Sam  Shepard on his Butch Cassidy Movie, Blackthorn
Source: New York magazine - April 20, 2011

Sam Shepard is calling from somewhere on the road between East Texas and New Orleans. That may sound romantic, but right now heís just trying to make sure the phone line doesnít go dead, and he apologizes in advance for the possibility that it might. The kinds of roads Shepard has charted in his work bear a surprising similarity to the road traversed by his character in the lovely and elegiac new Western "Blackthorn", which is one of the highlights of this yearís Tribeca Film Festival. The film marks the welcome return of the actor-playwright-director and all-around Renaissance man as a leading man, playing an aging, grizzled Butch Cassidy hiding out in the mountains of Bolivia under an assumed name. Directed by Mateo Gil (perhaps best known to American moviegoers as the Spanish screenwriter of the Alejandro Amenabar films "The Sea Inside" and "Open Your Eyes"), "Blackthorn" is, like much of Shepardís own work, deceptively complex.

Blackthorn plays on a lot of themes youíve explored in your own work. The relationship between fathers and children, for example. Throughout the film, Butch Cassidy is writing a letter to what sounds like the Sundance Kidís child. ‬

Sam: I think thatís one of the things I was attracted to in this film. I loved the script. I really responded to these relationships and to this sense of alienation; it was right along the lines of my interests. This is so different from the original Butch Cassidy and the Sundance Kid. Itís not a buddy movie. Itís really a story of estrangement. Itís about Butch trying to get back home. The guyís really lost out there. Plus, itís interesting, because the kid heís writing to I think might be his own, although he signs [his letters] ďuncle.Ē I liked that innuendo. Itís probably his own child heís writing to. So heís still unable to fully connect.‬

Plus, thereís this notion of a character thatís lost out in the wilderness. Itís like an alien landscape out there. You think, Damn, that guyís never gonna get out of there.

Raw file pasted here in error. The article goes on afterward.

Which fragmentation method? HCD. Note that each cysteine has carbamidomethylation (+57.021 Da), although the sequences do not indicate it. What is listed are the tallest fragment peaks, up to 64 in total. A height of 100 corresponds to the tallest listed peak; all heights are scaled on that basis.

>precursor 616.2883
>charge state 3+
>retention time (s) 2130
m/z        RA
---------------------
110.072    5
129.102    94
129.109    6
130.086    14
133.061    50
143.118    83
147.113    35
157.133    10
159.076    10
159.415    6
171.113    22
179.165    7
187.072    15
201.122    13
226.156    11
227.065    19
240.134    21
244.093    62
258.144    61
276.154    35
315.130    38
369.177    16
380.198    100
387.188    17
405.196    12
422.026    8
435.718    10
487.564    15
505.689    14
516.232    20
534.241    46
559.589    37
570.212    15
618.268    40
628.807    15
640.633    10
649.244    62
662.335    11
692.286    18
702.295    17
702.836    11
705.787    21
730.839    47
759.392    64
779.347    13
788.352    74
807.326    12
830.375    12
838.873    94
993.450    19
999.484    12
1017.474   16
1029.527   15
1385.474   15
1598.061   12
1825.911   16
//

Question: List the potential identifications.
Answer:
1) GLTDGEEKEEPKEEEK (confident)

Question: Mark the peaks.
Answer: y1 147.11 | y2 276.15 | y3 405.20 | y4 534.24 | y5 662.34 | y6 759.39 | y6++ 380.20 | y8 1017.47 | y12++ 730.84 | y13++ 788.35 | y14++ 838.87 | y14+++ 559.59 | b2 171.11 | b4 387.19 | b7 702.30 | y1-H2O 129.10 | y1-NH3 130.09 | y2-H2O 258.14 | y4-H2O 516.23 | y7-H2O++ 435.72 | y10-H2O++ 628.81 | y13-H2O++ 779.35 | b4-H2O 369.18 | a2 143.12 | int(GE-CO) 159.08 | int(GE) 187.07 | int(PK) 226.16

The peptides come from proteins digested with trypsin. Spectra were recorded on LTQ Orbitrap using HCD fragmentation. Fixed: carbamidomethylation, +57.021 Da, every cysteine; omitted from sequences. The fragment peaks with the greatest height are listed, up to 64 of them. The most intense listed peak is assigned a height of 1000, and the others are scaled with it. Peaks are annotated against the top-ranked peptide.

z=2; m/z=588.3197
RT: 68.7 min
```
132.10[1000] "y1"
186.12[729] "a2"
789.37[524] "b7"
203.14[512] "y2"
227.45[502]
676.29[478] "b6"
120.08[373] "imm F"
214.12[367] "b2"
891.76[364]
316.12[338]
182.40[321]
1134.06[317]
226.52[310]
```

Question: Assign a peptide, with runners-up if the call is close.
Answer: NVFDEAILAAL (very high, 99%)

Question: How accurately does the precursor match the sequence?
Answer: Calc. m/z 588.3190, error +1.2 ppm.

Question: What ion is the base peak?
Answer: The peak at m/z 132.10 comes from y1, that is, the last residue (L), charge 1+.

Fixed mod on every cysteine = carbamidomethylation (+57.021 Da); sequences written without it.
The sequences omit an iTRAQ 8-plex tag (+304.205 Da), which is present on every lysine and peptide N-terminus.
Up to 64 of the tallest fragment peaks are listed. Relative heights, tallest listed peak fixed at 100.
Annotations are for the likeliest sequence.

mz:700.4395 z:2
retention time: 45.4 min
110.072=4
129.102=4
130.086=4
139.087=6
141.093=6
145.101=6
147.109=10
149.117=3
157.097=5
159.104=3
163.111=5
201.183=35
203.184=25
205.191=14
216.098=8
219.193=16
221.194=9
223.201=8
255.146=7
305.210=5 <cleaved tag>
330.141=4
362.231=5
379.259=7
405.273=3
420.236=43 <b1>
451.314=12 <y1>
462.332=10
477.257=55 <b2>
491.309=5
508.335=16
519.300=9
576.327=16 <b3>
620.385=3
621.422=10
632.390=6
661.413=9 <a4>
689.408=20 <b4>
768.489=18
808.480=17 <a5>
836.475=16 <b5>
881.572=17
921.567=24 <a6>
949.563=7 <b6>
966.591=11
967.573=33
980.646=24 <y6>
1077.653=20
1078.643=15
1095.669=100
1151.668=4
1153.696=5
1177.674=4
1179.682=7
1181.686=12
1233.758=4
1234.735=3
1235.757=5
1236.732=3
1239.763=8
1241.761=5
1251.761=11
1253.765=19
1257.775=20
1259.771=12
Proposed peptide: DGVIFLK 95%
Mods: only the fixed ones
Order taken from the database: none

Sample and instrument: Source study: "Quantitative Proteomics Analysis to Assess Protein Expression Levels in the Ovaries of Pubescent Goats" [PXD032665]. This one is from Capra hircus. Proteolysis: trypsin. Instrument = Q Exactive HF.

Sam: Exactly. Thatís good that you got that impression from it; we were shooting for that. That sense of him being very isolated up there.‬

You shot much of this film on the Bolivian High Plateau, which sounds like a tough place to shoot.‬

Sam: It was arduous, for sure. The locations were very remote. We were working sometimes at 15,000 feet, and a lot of people got sick because of oxygen deprivation. That certainly geared us up for the movie. The production was threadbare. Plus, there was a language thing going on, too. I speak some Spanish, but not really enough. The director didnít really speak any English, so the screenwriter kind of acted as a go-between. That kind of isolation really helped, actually.‬

You sing a number of songs on the soundtrack. Youíve done music in the past, especially in your early years drumming for the Holy Modal Rounders, but this was the first time I heard you sing. You sound a bit like a young Rambliní Jack Elliott.‬

Hah! I know Rambliní Jack! [Laughs.] I havenít seen him for years, though. For years, I was afraid to sing, and once I got over it, all of a sudden it opened up this whole other channel for me. Iíve got a young son, whoís in a band called the Dust Busters. He sings like crazy. We sometimes sing together, and heís got a great voice. Iíd like to do more singing. It was one of the things that attracted me to this movie, actually, that there was singing involved in the role.‬

You also got to act opposite Steven Rea, with whom youíve worked with onstage over the years.‬

‪It was my suggestion to cast him. I thought he was perfect for that kind of character. I think he really anchors the film. He was fantastic in it. Iíve known him for a long time. I first worked with him in 1973 in London ó we did a lot of theater together, before either one of us ever did film.‬

The Western has been a genre youíve been closely identified with. Why do you think we see so fewer Westerns nowadays?‬

‪I donít really know. I love Westerns. True Grit ó I think they did a much better job with that than the John Wayne version. And the people that I hang out with still love Westerns. Iím a horseman myself, and a lot of horsemen that I hang around, they just adore Westerns as a form. But Iím not sure how widespread that is. You know, back in the day when I grew up, the whole country watched Westerns. Hopalong Cassidy and Roy Rogers and The Rifleman. TV was just loaded with Westerns.

It seems sometimes that foreign directors, like Mateo Gil, understand the Western form better nowadays.

Thatís true. Thatís exactly true. Iíve worked a lot on Westerns with foreign directors. Thereís one not a lot of people saw, but itís a handy little film called "Purgatory" that I did some years ago. It was a quirky Western with Randy Quaid and Eric Roberts, and it was done by a German.